I was recently having an email conversation with a very nice gentleman who had written me about a subject we’re all more than familiar with, the sound of cables.
He had never heard one cable sound different than another. Couple that with the fact he’d read articles focused on convincing people those differences do not exist, he was hard pressed to make space for a different set of experiences.
How could that not be true?
How many of us are open and anxious to have our hard-won worldviews changed to those of someone else?
As humans, we’re hard wired to get a taste of what’s around us and then catalog and sort those experiences into boxes that fit our reality. It’s how we construct our view of the world around us.
In a recent podcast called The Fairy Tale Twist, one of my favorite authors, Malcolm Gladwell, opened my eyes to how a long-held societal belief was crafted from a more modern version of fairy tales.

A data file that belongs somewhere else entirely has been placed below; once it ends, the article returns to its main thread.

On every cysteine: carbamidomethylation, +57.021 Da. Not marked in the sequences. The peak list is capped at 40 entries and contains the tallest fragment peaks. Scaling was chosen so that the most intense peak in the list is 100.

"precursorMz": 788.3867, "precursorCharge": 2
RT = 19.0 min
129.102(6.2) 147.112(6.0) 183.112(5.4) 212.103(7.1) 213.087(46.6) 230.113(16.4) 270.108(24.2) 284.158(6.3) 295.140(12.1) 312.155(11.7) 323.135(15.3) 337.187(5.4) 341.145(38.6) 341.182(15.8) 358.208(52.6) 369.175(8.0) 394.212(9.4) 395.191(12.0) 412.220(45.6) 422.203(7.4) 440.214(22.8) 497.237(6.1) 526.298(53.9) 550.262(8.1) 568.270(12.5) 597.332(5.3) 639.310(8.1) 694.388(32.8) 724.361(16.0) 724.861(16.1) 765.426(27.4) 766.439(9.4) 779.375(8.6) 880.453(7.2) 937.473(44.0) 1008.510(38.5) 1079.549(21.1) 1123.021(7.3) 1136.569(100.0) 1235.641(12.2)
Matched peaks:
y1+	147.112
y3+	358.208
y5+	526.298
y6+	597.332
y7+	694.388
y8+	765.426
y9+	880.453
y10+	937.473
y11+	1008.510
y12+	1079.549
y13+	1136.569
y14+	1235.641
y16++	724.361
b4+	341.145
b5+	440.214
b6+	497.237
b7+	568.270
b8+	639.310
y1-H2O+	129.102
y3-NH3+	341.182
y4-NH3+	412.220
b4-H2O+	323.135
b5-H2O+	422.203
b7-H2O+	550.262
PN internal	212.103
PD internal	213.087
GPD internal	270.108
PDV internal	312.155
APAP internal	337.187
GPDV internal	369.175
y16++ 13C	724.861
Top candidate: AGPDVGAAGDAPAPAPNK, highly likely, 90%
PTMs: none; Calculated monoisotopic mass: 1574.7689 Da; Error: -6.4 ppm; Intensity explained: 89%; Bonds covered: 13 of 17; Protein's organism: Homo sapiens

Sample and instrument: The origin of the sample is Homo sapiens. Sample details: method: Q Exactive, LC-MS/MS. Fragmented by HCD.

Prior to the 18th century, the moral outcomes of fairy tales—those stories that first begin to construct our worldviews as children—was that good things can happen to average people. That even the biggest fool in the village might get the magic potion or become a prince. Then it all changed. During the Age of Enlightenment, classic fairy tales were rewritten to adhere to a different idea. That good things only happen to good people and bad things always happen to bad people.
That’s a lovely story to set a moral compass but it’s one that is neither true nor helpful to children forming their worldview. A good way to make a child who does bad things (and what child doesn’t?) worry themselves to death that bad things are now going to befall them, is to feed them the story at the basis of modern fairy tales.
This is a tough concept to grasp because this notion of good things only happens to good people is so ingrained into our collective minds that most of us won’t be able to see past it.
It was a real eye opener for me.